How Does Amazon’s FedRAMP Authorization Affect Cloud Providers?

Contributed by BrightLine Principal, Doug Barbin

A couple weeks ago, the GSA announced that Amazon Web Services (AWS) was granted a FedRAMP authority to operate (ATO) from the Department of Health and Human Services.  Make no mistake – this is a great achievement and AWS deserves significant praise for achieving this milestone.  The fact is – Amazon’s dedication to compliance has yet to be matched.  In addition to FedRAMP, AWS undergoes all three SOC examinations (SOC 1 , SOC 2, and SOC 3) , PCI validation, ISO 27001 certification, and more.

AWS’ ATO was the first Agency ATO granted under FedRAMP and while government agencies can leverage this ATO to grant their own authorizations – what about the AWS ecosystem of CSPs that utilize the AWS platform to provide their SaaS offerings?  The answer is complicated and may bring about challenges for CSP tenants of AWS trying to obtain their own authorization. 

The FedRAMP program was created to accelerate the adoption of secure cloud solutions by federal agencies through reuse of assessments and authorizations.  Federal agencies are required to procure services only from CSPs that have obtained an ATO.  Come June of next year, this will be a hard requirement for agencies.

There are two paths for FedRAMP authorization – a Provisional Authorization or Provisional ATO from the Joint Authorization Board (JAB) or an Agency Authorization. A “FedRAMP ATO” requires an independent 3PAO assessment and use of the FedRAMP program generated reporting templates.  The difference comes down to who the authorizing body is and how it can be leveraged.

Below we have listed some of the benefits and challenges of going with the JAB Provisional ATO versus an Agency ATO.

JAB Provisional ATO Benefits

  • A JAB Provisional ATO is designed to be government-wide.
  • The ATO can be leveraged by all federal agencies.  Once a CSP obtains the ATO, agencies may review the CSP’s security package and determine if the CSP’s system meets agency needs.
  • A Provisional ATO can also be leveraged by the CSP’s cloud provider tenants (or partners) that are seeking to obtain their own ATO.  For example, a SaaS provider that hosts within a FedRAMP authorized IaaS provider could “carve out” that IaaS provider’s controls in their own assessment.

JAP Provisional ATO Challenges

  • Really only one:  length of time.  At this time, there are over 100 CSPs in the queue for FedRAMP authorization.  It has been reported that more than half are going the JAB Provisional ATO route.  This has created a backlog of CSPs and the JAB has limited resources.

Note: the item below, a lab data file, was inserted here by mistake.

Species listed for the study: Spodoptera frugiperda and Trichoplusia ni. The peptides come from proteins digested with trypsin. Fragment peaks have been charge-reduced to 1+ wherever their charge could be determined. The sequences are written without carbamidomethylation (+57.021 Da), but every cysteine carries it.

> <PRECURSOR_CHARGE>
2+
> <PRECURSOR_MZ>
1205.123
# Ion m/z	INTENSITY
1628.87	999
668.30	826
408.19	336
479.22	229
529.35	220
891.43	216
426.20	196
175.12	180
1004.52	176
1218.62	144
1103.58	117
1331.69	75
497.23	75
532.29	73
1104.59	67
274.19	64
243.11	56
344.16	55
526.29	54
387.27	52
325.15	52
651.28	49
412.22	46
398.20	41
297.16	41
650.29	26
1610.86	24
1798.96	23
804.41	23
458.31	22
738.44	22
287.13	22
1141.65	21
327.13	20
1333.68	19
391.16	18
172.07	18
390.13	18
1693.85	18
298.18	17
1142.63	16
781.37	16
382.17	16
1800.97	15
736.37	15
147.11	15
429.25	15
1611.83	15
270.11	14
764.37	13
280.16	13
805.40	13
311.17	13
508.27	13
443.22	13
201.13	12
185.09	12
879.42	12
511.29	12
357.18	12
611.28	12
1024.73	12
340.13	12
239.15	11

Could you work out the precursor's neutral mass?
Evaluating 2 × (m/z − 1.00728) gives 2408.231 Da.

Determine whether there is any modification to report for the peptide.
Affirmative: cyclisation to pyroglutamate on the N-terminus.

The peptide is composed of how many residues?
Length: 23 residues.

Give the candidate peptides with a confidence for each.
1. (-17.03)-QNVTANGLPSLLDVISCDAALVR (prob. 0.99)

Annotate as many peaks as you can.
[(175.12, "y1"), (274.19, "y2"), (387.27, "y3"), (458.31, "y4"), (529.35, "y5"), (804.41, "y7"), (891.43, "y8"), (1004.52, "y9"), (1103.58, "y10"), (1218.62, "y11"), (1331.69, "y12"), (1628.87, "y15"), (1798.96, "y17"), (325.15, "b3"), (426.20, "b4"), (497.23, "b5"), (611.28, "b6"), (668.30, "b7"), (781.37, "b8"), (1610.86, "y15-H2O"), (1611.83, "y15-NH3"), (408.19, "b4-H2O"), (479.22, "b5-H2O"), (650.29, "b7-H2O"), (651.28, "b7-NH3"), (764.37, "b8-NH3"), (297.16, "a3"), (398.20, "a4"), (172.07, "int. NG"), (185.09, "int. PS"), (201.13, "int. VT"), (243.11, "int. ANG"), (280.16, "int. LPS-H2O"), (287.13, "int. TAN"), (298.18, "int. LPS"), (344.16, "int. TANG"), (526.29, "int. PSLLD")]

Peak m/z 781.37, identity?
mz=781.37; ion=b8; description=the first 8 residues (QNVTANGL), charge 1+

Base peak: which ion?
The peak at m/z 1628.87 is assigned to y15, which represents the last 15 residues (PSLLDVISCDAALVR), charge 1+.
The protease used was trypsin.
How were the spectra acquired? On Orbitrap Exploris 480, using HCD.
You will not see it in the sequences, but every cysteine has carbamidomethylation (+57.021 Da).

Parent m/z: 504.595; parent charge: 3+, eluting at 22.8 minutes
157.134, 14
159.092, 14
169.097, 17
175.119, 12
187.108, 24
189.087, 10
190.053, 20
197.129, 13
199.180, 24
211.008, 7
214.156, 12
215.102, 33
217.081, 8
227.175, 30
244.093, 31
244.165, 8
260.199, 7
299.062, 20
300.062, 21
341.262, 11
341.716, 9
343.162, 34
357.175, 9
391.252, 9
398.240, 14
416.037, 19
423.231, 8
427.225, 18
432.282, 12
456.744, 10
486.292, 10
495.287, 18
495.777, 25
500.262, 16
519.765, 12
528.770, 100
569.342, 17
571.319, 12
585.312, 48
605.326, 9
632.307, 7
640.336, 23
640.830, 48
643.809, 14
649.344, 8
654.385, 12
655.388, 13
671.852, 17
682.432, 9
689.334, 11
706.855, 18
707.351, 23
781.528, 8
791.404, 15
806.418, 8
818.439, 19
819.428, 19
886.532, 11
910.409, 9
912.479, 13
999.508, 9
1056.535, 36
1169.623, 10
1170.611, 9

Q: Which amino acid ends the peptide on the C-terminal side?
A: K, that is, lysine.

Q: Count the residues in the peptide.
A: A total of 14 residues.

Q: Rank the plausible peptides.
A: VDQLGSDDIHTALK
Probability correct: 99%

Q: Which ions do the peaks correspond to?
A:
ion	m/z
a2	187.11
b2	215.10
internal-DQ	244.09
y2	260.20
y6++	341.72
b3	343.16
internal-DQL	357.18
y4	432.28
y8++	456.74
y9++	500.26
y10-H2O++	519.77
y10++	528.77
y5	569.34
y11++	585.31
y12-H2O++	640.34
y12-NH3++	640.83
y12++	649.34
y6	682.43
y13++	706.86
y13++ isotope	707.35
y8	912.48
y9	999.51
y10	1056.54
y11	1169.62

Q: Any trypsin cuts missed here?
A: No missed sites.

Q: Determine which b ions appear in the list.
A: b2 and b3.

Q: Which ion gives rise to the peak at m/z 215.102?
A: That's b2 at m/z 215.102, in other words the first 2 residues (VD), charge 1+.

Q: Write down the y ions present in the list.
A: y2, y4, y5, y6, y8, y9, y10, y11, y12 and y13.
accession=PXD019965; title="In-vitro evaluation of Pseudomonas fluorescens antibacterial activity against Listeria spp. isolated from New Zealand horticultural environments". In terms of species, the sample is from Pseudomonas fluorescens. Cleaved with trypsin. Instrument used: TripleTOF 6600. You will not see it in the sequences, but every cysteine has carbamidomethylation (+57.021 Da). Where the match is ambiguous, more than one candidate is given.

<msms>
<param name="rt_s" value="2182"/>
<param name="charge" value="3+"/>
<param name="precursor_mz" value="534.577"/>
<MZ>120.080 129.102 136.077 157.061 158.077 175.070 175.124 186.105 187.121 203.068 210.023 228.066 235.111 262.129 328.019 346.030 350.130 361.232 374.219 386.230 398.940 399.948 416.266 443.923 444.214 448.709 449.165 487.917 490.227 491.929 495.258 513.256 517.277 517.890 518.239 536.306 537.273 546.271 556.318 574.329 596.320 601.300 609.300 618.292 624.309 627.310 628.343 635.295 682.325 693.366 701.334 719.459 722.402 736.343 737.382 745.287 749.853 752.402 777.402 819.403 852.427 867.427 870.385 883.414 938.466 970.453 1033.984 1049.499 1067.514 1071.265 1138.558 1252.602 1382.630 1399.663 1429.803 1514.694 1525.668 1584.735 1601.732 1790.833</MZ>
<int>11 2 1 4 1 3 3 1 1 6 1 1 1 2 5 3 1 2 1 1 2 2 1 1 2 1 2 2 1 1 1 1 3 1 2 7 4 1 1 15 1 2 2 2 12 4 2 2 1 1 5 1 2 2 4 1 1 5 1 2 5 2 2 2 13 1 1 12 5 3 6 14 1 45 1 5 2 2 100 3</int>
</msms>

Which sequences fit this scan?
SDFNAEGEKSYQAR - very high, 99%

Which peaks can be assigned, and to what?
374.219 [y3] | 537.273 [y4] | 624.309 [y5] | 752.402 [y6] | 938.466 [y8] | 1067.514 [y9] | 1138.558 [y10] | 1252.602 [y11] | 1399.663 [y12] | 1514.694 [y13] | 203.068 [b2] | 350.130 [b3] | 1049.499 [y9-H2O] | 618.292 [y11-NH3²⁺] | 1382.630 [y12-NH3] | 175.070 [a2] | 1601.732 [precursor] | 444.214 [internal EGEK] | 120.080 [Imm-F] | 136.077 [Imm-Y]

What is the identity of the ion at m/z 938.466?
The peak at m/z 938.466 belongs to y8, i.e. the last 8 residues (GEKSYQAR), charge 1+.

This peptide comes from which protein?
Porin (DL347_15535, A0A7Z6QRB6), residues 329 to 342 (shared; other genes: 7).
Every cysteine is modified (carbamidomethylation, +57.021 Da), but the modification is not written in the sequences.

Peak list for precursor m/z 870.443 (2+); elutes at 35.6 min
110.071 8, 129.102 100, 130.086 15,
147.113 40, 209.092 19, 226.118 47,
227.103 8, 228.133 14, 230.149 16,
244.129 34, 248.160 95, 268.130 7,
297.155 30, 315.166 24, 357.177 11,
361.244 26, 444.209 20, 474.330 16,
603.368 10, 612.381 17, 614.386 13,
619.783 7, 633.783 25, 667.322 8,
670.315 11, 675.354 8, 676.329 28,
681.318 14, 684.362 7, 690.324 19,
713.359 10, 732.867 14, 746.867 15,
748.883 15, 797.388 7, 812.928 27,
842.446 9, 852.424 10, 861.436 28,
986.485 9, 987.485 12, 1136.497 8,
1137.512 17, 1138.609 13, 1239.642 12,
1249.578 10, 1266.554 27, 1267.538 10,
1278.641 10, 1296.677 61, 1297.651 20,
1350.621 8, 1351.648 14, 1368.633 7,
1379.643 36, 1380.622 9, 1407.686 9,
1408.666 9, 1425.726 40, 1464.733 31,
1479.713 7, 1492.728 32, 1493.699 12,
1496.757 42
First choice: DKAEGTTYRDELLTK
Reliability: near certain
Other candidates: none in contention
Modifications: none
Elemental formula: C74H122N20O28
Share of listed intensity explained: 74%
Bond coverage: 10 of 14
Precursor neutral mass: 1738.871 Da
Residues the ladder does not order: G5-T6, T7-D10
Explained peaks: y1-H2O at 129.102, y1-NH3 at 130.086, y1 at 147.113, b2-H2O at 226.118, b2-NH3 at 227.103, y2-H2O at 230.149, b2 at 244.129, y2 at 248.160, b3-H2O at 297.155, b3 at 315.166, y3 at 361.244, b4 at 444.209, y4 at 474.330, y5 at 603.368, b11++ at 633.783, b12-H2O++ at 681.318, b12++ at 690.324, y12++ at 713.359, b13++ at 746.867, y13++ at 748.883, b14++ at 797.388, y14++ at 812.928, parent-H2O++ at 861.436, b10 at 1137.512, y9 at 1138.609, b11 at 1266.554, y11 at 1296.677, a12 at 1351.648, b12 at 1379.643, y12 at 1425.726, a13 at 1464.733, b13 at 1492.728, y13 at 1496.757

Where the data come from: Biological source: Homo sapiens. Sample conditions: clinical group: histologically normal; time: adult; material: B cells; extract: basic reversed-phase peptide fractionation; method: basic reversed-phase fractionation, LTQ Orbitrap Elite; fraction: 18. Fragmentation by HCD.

Agency ATO Benefits

  • CSP that currently serve agencies have the benefit of that agency being knowledgeable about the CSP and may have undergone FISMA assessment and ATO related activities in the past.  As such, the review process may be more efficient.
  • Agencies will inevitably have less ATOs to process than the JAB, increasing the likelihood of getting through the ATO process faster.
  • The agency ATO still appears on the GSA listing of FedRAMP compliant CSPs.
  • Certain aspects of a CSP’s agency ATO may be leveraged by other agencies.  Specifically, a second agency may leverage the CSPs independent assessment – performed by a 3PAO – in the process to assess the CSP to grant its own ATO to the CSP.

Agency ATO Challenges:

  • An agency ATO is only applicable to one agency.
  • While federal agencies can leverage other agency ATOs, other CSPs cannot.  For a CSP to obtain a JAB Provisional ATO, all aspects of the CSPs system must be included in the FedAMP assessment for JAB approval.   If a CSP utilizes a third party service such as an IaaS to house its system, the CSP cannot obtain a Provisional Authorization unless the third party’s IaaS system is also authorized by the JAB.

So while the AWS announcement is exciting and opens the door to government agencies, AWS tenants that offer their own cloud services will have to find either their own agency sponsor or a sponsor who is willing to accept the HHS ATO along with the SaaS provider’s authorization package.  Alternatively, the CSP may have to wait for Amazon to “upgrade” to the JAB Provisional ATO route or if the PMO changes their stance and allows the HHS authorization to be leveraged.  BrightLine is working with several CSPs who are going the Agency ATO route first and then moving to JAB Provisional ATO, so this path is not foreign.